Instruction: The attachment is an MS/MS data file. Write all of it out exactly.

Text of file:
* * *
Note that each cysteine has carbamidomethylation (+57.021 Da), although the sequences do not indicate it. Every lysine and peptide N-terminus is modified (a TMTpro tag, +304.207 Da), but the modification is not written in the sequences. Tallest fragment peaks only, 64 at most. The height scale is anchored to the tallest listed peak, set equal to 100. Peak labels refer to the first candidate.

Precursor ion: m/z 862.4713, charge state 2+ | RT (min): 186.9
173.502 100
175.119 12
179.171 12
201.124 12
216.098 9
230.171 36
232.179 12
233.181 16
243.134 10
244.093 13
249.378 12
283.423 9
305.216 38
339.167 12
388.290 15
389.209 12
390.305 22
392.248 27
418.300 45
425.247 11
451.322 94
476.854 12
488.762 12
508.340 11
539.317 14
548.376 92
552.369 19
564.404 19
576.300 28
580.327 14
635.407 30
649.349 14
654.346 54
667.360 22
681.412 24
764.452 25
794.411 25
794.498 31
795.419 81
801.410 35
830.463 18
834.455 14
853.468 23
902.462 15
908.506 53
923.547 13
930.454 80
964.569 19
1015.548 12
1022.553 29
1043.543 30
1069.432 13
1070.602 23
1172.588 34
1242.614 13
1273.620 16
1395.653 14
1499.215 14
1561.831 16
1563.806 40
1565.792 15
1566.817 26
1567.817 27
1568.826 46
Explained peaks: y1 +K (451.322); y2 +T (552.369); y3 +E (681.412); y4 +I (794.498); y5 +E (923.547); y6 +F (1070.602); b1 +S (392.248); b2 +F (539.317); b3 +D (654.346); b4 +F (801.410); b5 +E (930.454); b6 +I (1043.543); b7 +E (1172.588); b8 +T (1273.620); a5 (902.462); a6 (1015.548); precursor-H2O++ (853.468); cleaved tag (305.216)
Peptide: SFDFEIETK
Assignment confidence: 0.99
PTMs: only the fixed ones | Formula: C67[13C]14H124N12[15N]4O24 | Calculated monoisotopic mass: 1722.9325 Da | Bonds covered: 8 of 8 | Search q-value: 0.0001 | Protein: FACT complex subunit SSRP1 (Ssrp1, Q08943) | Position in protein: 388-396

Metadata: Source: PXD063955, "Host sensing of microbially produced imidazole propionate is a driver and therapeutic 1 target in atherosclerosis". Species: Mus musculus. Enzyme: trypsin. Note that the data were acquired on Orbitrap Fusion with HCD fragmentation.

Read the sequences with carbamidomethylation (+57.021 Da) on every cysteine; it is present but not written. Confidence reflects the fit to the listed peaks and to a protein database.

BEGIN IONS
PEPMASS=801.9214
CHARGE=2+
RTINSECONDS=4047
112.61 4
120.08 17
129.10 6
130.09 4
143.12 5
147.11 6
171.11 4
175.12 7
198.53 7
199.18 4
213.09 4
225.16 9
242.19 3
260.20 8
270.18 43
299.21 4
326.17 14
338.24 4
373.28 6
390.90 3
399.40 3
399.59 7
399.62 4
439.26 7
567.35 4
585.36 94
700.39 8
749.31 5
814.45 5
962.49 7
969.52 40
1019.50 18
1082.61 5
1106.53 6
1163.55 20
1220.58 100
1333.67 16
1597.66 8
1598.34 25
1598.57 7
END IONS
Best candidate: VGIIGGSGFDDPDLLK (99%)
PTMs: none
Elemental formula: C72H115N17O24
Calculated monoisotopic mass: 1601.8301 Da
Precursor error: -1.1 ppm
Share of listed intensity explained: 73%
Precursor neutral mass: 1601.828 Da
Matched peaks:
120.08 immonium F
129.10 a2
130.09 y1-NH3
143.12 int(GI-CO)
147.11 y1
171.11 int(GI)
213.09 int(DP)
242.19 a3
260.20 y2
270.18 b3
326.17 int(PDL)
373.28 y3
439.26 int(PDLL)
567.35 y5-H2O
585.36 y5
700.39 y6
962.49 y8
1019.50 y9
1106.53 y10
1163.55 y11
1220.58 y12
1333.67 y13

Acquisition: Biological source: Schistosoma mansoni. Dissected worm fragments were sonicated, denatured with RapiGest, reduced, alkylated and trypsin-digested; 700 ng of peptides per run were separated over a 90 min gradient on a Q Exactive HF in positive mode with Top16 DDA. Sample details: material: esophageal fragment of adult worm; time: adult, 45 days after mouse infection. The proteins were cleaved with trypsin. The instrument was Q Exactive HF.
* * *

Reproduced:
Note that each cysteine has carbamidomethylation (+57.021 Da), although the sequences do not indicate it. Every lysine and peptide N-terminus is modified (a TMTpro tag, +304.207 Da), but the modification is not written in the sequences. Tallest fragment peaks only, 64 at most. The height scale is anchored to the tallest listed peak, set equal to 100. Peak labels refer to the first candidate.

Precursor ion: m/z 862.4713, charge state 2+ | RT (min): 186.9
173.502 100
175.119 12
179.171 12
201.124 12
216.098 9
230.171 36
232.179 12
233.181 16
243.134 10
244.093 13
249.378 12
283.423 9
305.216 38
339.167 12
388.290 15
389.209 12
390.305 22
392.248 27
418.300 45
425.247 11
451.322 94
476.854 12
488.762 12
508.340 11
539.317 14
548.376 92
552.369 19
564.404 19
576.300 28
580.327 14
635.407 30
649.349 14
654.346 54
667.360 22
681.412 24
764.452 25
794.411 25
794.498 31
795.419 81
801.410 35
830.463 18
834.455 14
853.468 23
902.462 15
908.506 53
923.547 13
930.454 80
964.569 19
1015.548 12
1022.553 29
1043.543 30
1069.432 13
1070.602 23
1172.588 34
1242.614 13
1273.620 16
1395.653 14
1499.215 14
1561.831 16
1563.806 40
1565.792 15
1566.817 26
1567.817 27
1568.826 46
Explained peaks: y1 +K (451.322); y2 +T (552.369); y3 +E (681.412); y4 +I (794.498); y5 +E (923.547); y6 +F (1070.602); b1 +S (392.248); b2 +F (539.317); b3 +D (654.346); b4 +F (801.410); b5 +E (930.454); b6 +I (1043.543); b7 +E (1172.588); b8 +T (1273.620); a5 (902.462); a6 (1015.548); precursor-H2O++ (853.468); cleaved tag (305.216)
Peptide: SFDFEIETK
Assignment confidence: 0.99
PTMs: only the fixed ones | Formula: C67[13C]14H124N12[15N]4O24 | Calculated monoisotopic mass: 1722.9325 Da | Bonds covered: 8 of 8 | Search q-value: 0.0001 | Protein: FACT complex subunit SSRP1 (Ssrp1, Q08943) | Position in protein: 388-396

Metadata: Source: PXD063955, "Host sensing of microbially produced imidazole propionate is a driver and therapeutic 1 target in atherosclerosis". Species: Mus musculus. Enzyme: trypsin. Note that the data were acquired on Orbitrap Fusion with HCD fragmentation.

Read the sequences with carbamidomethylation (+57.021 Da) on every cysteine; it is present but not written. Confidence reflects the fit to the listed peaks and to a protein database.

BEGIN IONS
PEPMASS=801.9214
CHARGE=2+
RTINSECONDS=4047
112.61 4
120.08 17
129.10 6
130.09 4
143.12 5
147.11 6
171.11 4
175.12 7
198.53 7
199.18 4
213.09 4
225.16 9
242.19 3
260.20 8
270.18 43
299.21 4
326.17 14
338.24 4
373.28 6
390.90 3
399.40 3
399.59 7
399.62 4
439.26 7
567.35 4
585.36 94
700.39 8
749.31 5
814.45 5
962.49 7
969.52 40
1019.50 18
1082.61 5
1106.53 6
1163.55 20
1220.58 100
1333.67 16
1597.66 8
1598.34 25
1598.57 7
END IONS
Best candidate: VGIIGGSGFDDPDLLK (99%)
PTMs: none
Elemental formula: C72H115N17O24
Calculated monoisotopic mass: 1601.8301 Da
Precursor error: -1.1 ppm
Share of listed intensity explained: 73%
Precursor neutral mass: 1601.828 Da
Matched peaks:
120.08 immonium F
129.10 a2
130.09 y1-NH3
143.12 int(GI-CO)
147.11 y1
171.11 int(GI)
213.09 int(DP)
242.19 a3
260.20 y2
270.18 b3
326.17 int(PDL)
373.28 y3
439.26 int(PDLL)
567.35 y5-H2O
585.36 y5
700.39 y6
962.49 y8
1019.50 y9
1106.53 y10
1163.55 y11
1220.58 y12
1333.67 y13

Acquisition: Biological source: Schistosoma mansoni. Dissected worm fragments were sonicated, denatured with RapiGest, reduced, alkylated and trypsin-digested; 700 ng of peptides per run were separated over a 90 min gradient on a Q Exactive HF in positive mode with Top16 DDA. Sample details: material: esophageal fragment of adult worm; time: adult, 45 days after mouse infection. The proteins were cleaved with trypsin. The instrument was Q Exactive HF.